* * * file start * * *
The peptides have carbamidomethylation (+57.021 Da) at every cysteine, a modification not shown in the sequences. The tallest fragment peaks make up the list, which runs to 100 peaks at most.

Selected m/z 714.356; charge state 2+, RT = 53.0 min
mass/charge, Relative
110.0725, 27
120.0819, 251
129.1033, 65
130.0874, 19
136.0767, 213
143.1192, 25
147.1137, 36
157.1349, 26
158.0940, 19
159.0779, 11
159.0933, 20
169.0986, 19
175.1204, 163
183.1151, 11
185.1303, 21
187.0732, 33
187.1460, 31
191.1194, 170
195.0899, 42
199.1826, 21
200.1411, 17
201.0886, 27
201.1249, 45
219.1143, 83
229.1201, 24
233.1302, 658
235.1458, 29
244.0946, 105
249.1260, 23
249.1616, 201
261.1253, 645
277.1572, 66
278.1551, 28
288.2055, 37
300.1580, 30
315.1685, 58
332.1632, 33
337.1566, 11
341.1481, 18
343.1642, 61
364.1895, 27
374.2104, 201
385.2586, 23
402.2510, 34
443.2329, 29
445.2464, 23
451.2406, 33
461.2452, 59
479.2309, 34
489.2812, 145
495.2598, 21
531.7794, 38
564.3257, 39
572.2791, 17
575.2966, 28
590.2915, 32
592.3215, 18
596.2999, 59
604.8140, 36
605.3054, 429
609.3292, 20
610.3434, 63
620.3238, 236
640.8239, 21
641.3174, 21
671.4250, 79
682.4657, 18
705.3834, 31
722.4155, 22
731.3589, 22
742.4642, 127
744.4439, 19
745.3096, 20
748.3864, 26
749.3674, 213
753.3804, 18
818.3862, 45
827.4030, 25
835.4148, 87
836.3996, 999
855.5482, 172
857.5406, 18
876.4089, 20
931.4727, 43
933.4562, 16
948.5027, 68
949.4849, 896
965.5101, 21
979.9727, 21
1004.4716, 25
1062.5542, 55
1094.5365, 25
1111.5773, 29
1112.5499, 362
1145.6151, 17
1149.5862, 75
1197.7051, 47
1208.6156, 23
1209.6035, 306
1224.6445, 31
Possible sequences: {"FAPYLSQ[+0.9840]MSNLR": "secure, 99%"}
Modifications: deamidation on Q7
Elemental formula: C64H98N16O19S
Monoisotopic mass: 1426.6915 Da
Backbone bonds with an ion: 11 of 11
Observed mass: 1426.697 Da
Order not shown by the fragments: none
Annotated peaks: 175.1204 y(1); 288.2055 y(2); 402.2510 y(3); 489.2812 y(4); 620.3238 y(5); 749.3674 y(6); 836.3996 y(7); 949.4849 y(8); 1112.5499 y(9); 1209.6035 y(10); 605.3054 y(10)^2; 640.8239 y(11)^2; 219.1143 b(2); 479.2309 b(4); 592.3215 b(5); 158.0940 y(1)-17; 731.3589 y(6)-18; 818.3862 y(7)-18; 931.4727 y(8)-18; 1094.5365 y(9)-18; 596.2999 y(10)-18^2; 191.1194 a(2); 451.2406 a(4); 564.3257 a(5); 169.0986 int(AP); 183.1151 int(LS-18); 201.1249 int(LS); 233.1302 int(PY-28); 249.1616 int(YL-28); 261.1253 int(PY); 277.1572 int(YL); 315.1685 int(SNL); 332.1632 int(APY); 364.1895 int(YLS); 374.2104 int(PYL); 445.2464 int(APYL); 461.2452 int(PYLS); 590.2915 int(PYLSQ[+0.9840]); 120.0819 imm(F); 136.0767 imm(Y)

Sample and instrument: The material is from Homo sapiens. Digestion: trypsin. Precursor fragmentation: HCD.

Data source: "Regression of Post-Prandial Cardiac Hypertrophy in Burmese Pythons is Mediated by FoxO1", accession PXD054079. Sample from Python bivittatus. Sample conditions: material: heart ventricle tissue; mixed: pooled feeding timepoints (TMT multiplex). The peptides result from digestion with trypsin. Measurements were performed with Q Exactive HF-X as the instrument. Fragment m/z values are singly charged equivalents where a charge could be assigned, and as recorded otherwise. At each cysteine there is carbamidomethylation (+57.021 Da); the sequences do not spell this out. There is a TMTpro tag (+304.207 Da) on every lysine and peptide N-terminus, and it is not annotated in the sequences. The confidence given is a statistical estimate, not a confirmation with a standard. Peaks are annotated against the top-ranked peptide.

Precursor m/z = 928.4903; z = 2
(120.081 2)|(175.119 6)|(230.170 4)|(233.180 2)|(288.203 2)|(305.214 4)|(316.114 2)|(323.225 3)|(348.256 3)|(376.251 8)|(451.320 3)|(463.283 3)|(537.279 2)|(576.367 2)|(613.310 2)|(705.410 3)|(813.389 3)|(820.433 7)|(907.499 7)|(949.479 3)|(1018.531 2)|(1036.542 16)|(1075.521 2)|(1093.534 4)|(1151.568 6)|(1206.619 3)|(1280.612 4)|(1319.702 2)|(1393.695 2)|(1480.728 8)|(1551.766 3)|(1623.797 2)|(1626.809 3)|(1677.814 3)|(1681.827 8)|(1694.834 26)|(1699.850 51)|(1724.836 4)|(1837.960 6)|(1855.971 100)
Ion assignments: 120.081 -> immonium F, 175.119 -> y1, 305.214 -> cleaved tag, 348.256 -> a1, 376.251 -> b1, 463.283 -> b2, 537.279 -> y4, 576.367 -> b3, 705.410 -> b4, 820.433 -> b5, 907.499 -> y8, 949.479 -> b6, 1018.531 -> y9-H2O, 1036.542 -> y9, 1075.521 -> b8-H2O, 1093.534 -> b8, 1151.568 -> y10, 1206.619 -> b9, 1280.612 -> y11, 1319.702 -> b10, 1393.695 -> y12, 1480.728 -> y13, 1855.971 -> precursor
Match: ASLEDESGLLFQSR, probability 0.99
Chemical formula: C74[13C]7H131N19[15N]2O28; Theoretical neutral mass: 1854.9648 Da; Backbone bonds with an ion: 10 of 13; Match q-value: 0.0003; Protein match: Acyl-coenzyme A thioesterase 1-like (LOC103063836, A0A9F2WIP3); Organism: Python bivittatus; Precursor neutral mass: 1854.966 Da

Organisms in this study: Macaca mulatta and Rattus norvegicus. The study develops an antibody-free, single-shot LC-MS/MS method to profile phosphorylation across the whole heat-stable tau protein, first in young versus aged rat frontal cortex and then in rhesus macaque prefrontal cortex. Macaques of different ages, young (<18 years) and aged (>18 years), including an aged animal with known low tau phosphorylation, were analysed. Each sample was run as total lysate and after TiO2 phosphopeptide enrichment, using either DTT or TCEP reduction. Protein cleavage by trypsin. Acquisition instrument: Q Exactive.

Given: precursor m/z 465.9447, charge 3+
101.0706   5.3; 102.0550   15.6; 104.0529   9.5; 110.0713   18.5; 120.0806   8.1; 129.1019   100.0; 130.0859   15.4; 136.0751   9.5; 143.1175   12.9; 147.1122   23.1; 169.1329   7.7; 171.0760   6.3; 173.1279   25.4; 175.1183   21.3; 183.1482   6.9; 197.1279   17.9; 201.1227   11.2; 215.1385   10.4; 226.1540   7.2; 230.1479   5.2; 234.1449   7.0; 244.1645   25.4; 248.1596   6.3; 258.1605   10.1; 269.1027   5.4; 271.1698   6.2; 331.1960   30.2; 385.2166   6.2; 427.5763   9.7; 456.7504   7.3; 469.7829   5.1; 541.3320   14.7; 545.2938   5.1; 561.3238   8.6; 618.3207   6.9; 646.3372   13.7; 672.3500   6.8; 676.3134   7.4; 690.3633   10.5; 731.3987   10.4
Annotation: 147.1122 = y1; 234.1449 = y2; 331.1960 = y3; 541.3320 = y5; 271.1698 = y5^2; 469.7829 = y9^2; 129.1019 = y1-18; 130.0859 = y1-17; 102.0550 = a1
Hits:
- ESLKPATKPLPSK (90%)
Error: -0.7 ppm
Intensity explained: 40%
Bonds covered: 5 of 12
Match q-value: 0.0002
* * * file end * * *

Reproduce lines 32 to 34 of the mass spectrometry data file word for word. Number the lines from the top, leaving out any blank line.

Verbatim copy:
249.1260, 23
249.1616, 201
261.1253, 645